It’s fun to look through old graduation programs and read about the accomplishments of the graduates and all the plans they had for their futures. I remember wanting to be a forest ranger when I graduated from elementary school. It was my idea of a dream job when I was twelve. Comparatively few people ever get to work at their dream jobs. Many of the plans in those graduation programs never come to fruition; some people become impatient while training for a job and others have to take alternative employment and never make it back to their “dream jobs”.
Recent newscasts and Internet news feeds have been teeming with stories pertaining to graduations from a wide array of educational institutions. The stories garnering the most views are, of course, from those schools where either a celebrity commencement speaker made a profound or controversial statement or where something sensational occurred during the ceremonies.
As the speeches conclude, the class of 2015 is introduced, caps are thrown into the air and the newest aggregation of graduates takes flight. Like baby spiders, the new graduates will break away from the social web that was school and fly, dangling from their thin sailing strands, wherever the winds will carry them. Some have arranged matriculation. Others have no plans whatsoever; It’s like they’re saying “ready, set, now what?”.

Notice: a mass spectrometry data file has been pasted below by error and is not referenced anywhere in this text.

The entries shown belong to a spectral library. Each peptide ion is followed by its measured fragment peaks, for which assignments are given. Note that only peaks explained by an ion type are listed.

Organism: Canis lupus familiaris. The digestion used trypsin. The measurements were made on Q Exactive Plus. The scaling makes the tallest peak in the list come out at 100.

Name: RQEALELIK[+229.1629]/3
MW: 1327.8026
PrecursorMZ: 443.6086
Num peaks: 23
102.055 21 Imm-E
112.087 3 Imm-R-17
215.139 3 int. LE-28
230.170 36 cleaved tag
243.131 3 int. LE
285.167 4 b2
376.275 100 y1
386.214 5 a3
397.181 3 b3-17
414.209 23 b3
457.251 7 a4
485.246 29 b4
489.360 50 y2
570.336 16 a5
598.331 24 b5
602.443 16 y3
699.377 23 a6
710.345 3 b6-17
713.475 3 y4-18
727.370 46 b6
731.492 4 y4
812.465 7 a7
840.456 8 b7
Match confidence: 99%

Some students excel and accomplish great things at college. Others eventually come to the realization they just aren’t college material. I fondly remember John Belushi’s character “Bluto” saying “Seven years of college down the drain. Might as well join the (expletive) Peace Corps.” in National Lampoons’ 1978 film “Animal House”. Daniel Simpson Day, or “D-Day” (another character in the movie) had a 0.0 grade point average. Many successful people either discontinued their college educations short of completion, or they never stepped foot on a college campus in the first place. Bill Gates (Microsoft) dropped out of Harvard. Richard Branson (Virgin) never attended college. College is not always the answer to “Now What?”
So, if you’re a recent graduate, what IS the answer to “Now what?” That depends on your bent. I’ll offer this graduation advice; “Don’t focus on chasing the money. Unlike a bad reputation or regrets over a bad decision, money doesn’t last. Money also cannot buy a sense of satisfaction. If you go to college, make sure you go because you want to and need to, not because it’s what’s expected of you. You ask “What business should I pursue if I want to be rich?” Answer – the business of being about who you are. Be the brand of “you”. Be as careful not to listen to the naysayers as you are to not go along with the Greek Chorus. Put another way – misery loves company and has a lot of it. Why do you think it’s so loud? Seek the wisest counsel you can find; read the Bible and pray a lot.
Even if you have to pursue your career goals on a part-time or unpaid basis, don’t give up on that pursuit! Ready. Set. Be faithful! to the calling and gifts God gave you. Don’t wait. Start now! Who knows what gifts your accomplishments will bring to mankind?
© 2015 Curt Savage Media